Borrowing begins for Civic Centre revitalization project
The City is set to go into debt and borrow a sum of $4.2 million to support the Civic Centre upgrade project slated for 2024.
Provincial approval has been given by the Ministry of Municipal Affairs to allow for borrowing by the City for up to $4.2 million — borrowing included in the Five-Year Financial Plan (2023-2027) over 20 years — for upgrades to the Civic Centre next year.
Council began the process to adopt the loan authorization bylaw in June, given the amount of time it takes between passing a loan authorization bylaw and the receipt of funds, said City chief financial officer Chris Jury.
Although there will be no need to go to the electorate for approval, the City will have to pause for one month before re-submitting the bylaw to the ministry for a certificate of approval, allowing it to go to the regional district to commence borrowing for the project, said Jury.
“My suggestion is, before we do that, is to do some temporary borrowing — which is another process — but would allow us flexibility that we would only have to draw upon it as needed,” he said. “So, if this is a construction project, that would make more sense to me.
“It also gives us the ability to repay those funds at any one time in a five-year window so we are not locked into 20-year borrowing.”
City council approved the borrowing bylaw, as well as the borrowing process.
Under Section 179 of the Community Charter, a municipality may, by a loan authorization bylaw adopted with the approval of the inspector, incur a liability by borrowing for any purpose of a capital nature.
Loan authorization bylaws require approval of the Province. After council passes first three readings of the bylaw, the bylaw is submitted to the Ministry of Municipal Affairs for review and approval by the inspector of municipalities.
When a municipality is successful in the process of passing the loan authorization bylaw a Certificate of Approval is granted from the ministry which allows the City to draw on the borrowing as required.
Certain types of borrowing require the City to seek electoral approval or go through an alternative approval process.
“However, the amount of borrowing sought for the Civic Centre will not require electoral assent as it falls in the ‘approval-free liability zone’ under part two of the regulation,” Jury stated.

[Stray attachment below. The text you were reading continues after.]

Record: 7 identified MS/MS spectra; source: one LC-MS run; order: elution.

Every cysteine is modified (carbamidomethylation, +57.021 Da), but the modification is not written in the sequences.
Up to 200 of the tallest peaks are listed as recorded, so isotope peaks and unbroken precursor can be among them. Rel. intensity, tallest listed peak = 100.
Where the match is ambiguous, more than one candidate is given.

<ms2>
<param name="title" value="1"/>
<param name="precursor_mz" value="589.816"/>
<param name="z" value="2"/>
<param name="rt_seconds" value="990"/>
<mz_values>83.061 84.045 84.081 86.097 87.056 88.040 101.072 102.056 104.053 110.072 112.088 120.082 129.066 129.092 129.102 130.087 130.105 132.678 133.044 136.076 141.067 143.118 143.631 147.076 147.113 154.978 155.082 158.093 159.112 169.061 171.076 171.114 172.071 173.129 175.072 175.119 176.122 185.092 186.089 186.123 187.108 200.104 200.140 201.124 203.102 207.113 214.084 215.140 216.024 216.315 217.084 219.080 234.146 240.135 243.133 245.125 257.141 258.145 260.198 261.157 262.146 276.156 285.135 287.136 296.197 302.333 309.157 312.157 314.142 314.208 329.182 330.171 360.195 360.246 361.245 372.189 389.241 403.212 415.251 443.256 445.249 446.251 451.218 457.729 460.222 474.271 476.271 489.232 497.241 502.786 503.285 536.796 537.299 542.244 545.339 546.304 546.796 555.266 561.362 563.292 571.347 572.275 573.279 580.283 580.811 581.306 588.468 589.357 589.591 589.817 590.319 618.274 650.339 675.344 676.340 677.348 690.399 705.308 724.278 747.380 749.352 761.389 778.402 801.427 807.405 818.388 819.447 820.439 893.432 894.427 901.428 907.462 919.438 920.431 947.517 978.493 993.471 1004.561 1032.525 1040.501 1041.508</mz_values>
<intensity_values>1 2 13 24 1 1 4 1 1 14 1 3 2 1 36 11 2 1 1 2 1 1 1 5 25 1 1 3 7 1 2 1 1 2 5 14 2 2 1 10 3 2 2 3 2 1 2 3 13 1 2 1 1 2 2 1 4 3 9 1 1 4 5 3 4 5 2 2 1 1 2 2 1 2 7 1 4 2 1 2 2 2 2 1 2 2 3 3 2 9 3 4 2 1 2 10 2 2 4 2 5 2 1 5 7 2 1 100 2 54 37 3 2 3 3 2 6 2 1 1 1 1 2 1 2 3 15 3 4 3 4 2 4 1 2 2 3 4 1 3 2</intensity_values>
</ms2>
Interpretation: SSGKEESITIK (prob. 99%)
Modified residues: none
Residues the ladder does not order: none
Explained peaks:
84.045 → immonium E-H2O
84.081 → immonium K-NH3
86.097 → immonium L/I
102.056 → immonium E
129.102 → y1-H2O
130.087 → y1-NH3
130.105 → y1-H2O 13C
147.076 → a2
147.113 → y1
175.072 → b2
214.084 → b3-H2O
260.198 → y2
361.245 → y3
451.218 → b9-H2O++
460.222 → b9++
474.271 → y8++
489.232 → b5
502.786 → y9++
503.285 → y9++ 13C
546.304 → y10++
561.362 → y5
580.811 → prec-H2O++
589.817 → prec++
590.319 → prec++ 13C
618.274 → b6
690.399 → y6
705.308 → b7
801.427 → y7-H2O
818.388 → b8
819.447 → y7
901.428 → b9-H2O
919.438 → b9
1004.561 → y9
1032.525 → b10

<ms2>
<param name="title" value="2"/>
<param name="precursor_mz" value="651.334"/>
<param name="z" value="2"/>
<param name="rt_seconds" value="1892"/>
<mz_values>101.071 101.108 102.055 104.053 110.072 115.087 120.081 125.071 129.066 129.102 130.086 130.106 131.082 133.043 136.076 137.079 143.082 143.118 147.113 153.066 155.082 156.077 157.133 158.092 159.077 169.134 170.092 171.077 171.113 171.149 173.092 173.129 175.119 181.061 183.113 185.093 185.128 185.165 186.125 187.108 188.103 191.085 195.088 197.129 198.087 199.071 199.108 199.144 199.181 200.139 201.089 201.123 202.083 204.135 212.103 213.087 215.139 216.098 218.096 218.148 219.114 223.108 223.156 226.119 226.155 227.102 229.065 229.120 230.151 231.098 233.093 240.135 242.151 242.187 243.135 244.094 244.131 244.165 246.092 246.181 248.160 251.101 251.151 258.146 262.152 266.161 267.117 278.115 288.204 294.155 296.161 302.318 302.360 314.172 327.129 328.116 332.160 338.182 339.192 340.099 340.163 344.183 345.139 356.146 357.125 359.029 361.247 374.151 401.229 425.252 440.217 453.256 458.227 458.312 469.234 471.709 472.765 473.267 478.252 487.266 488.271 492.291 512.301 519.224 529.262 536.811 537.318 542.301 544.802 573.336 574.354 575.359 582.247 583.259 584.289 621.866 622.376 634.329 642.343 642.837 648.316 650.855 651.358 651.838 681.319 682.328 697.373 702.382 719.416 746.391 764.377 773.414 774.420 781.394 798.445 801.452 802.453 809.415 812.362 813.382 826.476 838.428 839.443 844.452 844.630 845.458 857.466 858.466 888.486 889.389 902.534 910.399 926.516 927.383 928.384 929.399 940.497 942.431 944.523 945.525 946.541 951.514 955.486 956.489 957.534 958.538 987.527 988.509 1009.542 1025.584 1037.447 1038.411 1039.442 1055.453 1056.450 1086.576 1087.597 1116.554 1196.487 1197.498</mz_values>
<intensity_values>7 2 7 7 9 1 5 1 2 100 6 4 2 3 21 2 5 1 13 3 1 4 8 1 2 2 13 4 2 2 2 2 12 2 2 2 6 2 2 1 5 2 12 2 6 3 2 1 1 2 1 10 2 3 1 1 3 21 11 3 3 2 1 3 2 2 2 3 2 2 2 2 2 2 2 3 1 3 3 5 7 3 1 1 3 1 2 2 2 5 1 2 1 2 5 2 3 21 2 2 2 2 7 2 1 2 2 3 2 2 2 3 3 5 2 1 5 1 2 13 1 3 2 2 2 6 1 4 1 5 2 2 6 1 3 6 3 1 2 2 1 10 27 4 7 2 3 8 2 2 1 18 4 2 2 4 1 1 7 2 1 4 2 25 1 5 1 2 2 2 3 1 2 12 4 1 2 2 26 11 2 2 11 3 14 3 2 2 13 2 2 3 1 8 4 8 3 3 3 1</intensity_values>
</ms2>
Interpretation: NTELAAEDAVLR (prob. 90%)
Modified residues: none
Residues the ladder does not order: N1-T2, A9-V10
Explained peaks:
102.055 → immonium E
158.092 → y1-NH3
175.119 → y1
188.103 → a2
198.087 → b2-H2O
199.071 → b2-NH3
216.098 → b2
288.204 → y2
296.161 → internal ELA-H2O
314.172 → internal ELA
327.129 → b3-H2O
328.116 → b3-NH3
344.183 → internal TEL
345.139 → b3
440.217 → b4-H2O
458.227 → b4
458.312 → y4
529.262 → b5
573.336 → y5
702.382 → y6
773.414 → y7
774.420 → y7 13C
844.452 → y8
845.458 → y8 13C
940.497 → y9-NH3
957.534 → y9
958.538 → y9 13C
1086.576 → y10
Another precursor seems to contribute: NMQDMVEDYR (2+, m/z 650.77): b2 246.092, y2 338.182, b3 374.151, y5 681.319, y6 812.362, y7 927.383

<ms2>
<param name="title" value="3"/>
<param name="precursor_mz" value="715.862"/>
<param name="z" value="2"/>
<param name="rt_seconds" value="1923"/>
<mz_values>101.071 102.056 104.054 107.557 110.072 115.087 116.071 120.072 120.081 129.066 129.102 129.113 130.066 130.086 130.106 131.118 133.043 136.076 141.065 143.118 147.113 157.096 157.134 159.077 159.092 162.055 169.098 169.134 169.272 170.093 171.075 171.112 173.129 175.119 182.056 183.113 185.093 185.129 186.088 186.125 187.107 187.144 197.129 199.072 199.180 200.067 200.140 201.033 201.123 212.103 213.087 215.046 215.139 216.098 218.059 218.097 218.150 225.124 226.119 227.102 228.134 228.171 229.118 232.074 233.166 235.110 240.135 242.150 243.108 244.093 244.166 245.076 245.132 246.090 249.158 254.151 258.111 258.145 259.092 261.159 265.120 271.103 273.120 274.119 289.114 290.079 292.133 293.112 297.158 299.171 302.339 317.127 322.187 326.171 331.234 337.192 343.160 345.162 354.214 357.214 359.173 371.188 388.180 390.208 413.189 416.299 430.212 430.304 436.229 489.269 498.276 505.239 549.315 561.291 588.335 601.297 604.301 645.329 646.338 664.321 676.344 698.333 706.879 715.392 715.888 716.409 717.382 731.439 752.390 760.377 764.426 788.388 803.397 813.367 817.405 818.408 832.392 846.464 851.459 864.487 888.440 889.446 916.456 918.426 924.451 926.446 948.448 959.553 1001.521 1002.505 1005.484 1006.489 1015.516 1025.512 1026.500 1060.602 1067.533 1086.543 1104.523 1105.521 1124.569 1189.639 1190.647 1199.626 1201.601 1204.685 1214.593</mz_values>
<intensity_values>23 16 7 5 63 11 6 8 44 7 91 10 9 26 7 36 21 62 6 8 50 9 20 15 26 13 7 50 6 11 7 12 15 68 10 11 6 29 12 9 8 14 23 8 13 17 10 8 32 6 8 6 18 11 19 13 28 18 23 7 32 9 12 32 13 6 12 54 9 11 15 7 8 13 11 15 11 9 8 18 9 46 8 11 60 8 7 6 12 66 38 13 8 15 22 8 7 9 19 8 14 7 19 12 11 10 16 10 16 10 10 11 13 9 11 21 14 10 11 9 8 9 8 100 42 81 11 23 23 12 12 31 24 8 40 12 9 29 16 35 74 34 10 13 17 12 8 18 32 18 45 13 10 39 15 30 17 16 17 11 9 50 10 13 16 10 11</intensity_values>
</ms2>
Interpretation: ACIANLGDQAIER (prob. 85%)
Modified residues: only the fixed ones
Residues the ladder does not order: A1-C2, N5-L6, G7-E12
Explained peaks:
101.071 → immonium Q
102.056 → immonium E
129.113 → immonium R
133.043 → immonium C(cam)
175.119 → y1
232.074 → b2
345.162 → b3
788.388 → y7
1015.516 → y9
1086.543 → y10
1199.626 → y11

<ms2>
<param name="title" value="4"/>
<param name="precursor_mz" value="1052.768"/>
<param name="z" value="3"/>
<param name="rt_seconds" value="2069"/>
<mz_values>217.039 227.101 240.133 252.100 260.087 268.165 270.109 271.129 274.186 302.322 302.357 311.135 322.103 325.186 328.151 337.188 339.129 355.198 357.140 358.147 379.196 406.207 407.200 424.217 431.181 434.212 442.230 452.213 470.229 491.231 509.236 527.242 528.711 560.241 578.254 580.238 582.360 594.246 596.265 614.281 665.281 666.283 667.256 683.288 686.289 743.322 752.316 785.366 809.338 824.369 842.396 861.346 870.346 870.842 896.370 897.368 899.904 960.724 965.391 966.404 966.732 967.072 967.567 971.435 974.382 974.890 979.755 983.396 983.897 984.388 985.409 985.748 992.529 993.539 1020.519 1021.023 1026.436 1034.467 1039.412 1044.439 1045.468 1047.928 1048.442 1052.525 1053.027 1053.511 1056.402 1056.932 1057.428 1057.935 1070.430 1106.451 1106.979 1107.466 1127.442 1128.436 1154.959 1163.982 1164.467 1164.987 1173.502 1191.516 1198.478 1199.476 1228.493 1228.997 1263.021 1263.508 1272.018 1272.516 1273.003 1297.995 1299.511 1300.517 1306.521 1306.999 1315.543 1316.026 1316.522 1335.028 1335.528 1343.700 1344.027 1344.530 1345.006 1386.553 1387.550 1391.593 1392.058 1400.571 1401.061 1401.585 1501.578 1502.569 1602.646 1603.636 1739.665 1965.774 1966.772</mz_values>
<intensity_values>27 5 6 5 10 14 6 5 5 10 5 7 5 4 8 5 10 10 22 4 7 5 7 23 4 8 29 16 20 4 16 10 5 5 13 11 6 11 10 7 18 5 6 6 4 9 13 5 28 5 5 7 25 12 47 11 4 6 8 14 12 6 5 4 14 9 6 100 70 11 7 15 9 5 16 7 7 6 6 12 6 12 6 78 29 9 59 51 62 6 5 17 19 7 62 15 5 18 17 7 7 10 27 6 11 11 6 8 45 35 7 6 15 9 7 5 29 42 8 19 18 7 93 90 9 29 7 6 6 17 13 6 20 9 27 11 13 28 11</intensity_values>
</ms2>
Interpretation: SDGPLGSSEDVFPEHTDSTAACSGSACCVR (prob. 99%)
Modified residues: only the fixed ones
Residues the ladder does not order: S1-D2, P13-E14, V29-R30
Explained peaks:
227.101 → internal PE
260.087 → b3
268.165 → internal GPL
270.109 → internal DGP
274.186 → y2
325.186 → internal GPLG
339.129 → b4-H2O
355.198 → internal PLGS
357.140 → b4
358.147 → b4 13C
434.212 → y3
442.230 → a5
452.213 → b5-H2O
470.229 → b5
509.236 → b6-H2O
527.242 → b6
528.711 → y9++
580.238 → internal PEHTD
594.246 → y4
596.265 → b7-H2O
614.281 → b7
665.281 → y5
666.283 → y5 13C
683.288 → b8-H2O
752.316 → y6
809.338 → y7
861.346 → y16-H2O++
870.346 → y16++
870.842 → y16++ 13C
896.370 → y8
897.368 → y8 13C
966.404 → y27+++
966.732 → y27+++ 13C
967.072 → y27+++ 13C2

Source: City of Nelson agenda, Oct. 10
Last month the city’s manager revealed that escalating costs and scope have dampened the Civic Centre project, causing the City to head back to the drawing board for solutions.
Kevin Cormack said the City was still “working through that one” as it tries to match the needs of the heritage facility with the dollars to realize it.
“We’ve seen significant price and scope escalation in that project … so we have put it back to consultants to look at how we deliver that project in a manner that is more in line with our budgets,” he said in a City council meeting on Sept. 12.
He pointed to the structure’s aging roof and the snow load it will undergo once it is insulated, putting additional pressure on it and raising concerns on how it will perform.
“So it is back with the consultants looking at every out-of-the-box solution of how can we deal with it, specifically, that roof and just cost escalation,” he said. “So that’s a really, really challenging project and we are working hard with people to find solutions to a very challenging building.”
He estimated there was up to 50 per cent construction cost escalation since 2021. The Civic Centre accounts for 30 per cent of all greenhouse gas emissions from Nelson municipal facilities.
In March the City announced Colliers Project Leaders as the drivers of the Civic Centre Revitalization Project to update, renovate and renew the 89-year-old building.
Three for one
There are three different scopes with the project: low carbon and heritage renewal; the Civic Theatre renovation; and accessibility upgrades.
The project will be looking at roof components, the insulation, the windows, said Kim Turner, Colliers project lead, but it will also be looking at building up resiliency by replacing the cooling system, the heating system and installing an HVAC system.
“We want to ensure that all of the different individuals, businesses, that use that facility are comfortable year round,” she said, “and they are not comfortable at the expense of the environment.”
The Civic could also potentially be a place to be used in case of an emergency, said Turner.
The Civic Theatre project has been driven by a very passionate group, she continued, with the Nelson Civic Theatre Society spearheading the initiative for quite a few years.
“They have a couple of different goals and one them is obviously to increase the capacity, increase the availability of that space, turning it from a one-theatre to a three-theatre space,” said Turner, “and really looking at how they can improve the universal accessibility of that space.”
The idea is to make it a safe space where the local art and theatre community, and the local movie industry, can be promoted, said Turner.
Right now only five per cent of that building is accessible, she said.
“And that needs to be adjusted so we can provide the opportunity for everyone to use the theatre, the gymnasium and the dance studio,” Turner explained. “So we have combined all those three scopes into one project.”
Source: The Nelson Daily, March 2023